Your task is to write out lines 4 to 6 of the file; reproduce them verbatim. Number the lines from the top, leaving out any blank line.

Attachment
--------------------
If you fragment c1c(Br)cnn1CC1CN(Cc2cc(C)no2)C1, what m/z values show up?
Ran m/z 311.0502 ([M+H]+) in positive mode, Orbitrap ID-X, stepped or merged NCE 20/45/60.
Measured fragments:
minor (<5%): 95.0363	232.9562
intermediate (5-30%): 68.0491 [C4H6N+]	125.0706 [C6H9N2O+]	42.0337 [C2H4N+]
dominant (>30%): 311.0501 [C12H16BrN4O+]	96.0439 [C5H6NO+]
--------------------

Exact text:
minor (<5%): 95.0363	232.9562
intermediate (5-30%): 68.0491 [C4H6N+]	125.0706 [C6H9N2O+]	42.0337 [C2H4N+]
dominant (>30%): 311.0501 [C12H16BrN4O+]	96.0439 [C5H6NO+]